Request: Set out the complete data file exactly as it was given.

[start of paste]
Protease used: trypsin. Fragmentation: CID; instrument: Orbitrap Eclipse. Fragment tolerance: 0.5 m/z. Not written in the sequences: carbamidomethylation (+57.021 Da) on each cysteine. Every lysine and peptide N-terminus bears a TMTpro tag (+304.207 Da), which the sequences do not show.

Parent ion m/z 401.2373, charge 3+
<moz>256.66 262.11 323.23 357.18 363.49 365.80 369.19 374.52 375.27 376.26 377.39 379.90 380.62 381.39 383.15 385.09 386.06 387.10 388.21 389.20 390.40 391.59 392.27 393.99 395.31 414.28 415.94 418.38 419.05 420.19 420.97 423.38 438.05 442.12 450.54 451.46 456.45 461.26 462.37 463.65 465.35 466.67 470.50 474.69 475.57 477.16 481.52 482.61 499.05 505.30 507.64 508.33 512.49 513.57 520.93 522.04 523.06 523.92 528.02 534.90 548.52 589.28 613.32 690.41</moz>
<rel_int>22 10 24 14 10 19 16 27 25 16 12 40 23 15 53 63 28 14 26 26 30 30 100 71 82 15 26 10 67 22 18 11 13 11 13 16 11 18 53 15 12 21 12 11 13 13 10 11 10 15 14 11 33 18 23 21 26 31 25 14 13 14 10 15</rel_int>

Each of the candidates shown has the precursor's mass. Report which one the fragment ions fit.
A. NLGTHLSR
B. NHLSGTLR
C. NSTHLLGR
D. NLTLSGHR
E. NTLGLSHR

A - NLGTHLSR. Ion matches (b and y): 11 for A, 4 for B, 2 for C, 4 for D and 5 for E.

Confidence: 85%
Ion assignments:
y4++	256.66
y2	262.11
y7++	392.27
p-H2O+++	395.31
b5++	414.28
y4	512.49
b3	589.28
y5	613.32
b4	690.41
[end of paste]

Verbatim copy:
Protease used: trypsin. Fragmentation: CID; instrument: Orbitrap Eclipse. Fragment tolerance: 0.5 m/z. Not written in the sequences: carbamidomethylation (+57.021 Da) on each cysteine. Every lysine and peptide N-terminus bears a TMTpro tag (+304.207 Da), which the sequences do not show.

Parent ion m/z 401.2373, charge 3+
<moz>256.66 262.11 323.23 357.18 363.49 365.80 369.19 374.52 375.27 376.26 377.39 379.90 380.62 381.39 383.15 385.09 386.06 387.10 388.21 389.20 390.40 391.59 392.27 393.99 395.31 414.28 415.94 418.38 419.05 420.19 420.97 423.38 438.05 442.12 450.54 451.46 456.45 461.26 462.37 463.65 465.35 466.67 470.50 474.69 475.57 477.16 481.52 482.61 499.05 505.30 507.64 508.33 512.49 513.57 520.93 522.04 523.06 523.92 528.02 534.90 548.52 589.28 613.32 690.41</moz>
<rel_int>22 10 24 14 10 19 16 27 25 16 12 40 23 15 53 63 28 14 26 26 30 30 100 71 82 15 26 10 67 22 18 11 13 11 13 16 11 18 53 15 12 21 12 11 13 13 10 11 10 15 14 11 33 18 23 21 26 31 25 14 13 14 10 15</rel_int>

Each of the candidates shown has the precursor's mass. Report which one the fragment ions fit.
A. NLGTHLSR
B. NHLSGTLR
C. NSTHLLGR
D. NLTLSGHR
E. NTLGLSHR

A - NLGTHLSR. Ion matches (b and y): 11 for A, 4 for B, 2 for C, 4 for D and 5 for E.

Confidence: 85%
Ion assignments:
y4++	256.66
y2	262.11
y7++	392.27
p-H2O+++	395.31
b5++	414.28
y4	512.49
b3	589.28
y5	613.32
b4	690.41